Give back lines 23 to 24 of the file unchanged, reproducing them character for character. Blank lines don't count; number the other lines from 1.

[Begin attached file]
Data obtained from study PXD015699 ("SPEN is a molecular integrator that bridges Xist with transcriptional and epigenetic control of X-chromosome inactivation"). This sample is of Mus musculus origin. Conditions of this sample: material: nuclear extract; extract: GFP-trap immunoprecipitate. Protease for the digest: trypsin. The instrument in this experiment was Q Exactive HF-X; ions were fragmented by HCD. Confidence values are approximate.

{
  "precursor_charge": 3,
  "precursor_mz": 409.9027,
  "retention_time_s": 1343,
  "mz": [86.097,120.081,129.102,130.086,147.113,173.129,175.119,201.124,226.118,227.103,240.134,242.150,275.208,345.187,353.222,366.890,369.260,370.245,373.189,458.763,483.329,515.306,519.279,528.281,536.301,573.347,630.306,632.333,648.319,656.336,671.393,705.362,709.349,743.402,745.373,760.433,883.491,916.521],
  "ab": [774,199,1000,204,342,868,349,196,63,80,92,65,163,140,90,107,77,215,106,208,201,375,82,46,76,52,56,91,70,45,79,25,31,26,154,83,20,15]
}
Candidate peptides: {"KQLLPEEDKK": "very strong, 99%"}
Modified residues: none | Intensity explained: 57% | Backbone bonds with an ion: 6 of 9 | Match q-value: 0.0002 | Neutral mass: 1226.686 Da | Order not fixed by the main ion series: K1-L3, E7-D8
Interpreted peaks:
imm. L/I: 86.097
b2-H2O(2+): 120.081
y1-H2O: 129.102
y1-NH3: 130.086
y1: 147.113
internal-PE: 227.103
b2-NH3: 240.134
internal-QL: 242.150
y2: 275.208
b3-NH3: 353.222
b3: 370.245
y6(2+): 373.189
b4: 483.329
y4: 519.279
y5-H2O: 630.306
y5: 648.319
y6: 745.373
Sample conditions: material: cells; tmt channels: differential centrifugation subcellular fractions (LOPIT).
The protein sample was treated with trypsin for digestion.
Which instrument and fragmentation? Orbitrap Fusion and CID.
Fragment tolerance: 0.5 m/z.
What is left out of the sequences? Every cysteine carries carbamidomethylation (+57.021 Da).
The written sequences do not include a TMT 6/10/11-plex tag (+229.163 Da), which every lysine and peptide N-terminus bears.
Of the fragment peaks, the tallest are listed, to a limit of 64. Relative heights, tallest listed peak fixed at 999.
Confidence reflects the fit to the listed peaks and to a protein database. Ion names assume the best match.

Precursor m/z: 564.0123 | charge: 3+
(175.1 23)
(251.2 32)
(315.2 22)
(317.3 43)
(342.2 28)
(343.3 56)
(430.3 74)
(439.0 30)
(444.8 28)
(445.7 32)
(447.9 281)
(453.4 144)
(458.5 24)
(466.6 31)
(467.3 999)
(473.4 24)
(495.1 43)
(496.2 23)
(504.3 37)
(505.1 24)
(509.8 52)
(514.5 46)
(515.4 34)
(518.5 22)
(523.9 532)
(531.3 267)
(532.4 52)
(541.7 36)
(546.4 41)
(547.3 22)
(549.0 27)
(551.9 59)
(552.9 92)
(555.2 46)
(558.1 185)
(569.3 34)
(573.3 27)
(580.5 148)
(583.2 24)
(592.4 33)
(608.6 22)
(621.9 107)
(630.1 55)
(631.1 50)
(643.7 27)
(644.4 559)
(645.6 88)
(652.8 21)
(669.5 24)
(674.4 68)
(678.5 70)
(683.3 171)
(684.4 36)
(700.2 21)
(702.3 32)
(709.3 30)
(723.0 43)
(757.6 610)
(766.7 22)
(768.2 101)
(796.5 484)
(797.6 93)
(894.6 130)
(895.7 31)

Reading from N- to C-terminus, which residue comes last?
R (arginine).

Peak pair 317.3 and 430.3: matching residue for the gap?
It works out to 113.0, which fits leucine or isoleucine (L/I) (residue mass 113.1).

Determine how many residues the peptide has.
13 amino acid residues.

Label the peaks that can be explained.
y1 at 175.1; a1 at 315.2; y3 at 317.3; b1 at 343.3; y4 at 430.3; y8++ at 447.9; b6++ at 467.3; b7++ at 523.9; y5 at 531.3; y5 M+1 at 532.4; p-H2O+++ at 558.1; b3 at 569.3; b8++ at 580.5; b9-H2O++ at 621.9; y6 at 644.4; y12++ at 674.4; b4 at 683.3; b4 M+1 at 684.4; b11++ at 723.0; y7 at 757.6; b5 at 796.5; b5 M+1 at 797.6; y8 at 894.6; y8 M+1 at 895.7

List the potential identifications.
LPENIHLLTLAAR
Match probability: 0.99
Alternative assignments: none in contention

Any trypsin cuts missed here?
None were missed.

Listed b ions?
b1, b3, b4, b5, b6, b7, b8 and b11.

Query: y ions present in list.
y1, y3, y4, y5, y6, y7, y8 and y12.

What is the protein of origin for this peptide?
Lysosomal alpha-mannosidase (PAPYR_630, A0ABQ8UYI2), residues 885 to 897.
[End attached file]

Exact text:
y6(2+): 373.189
b4: 483.329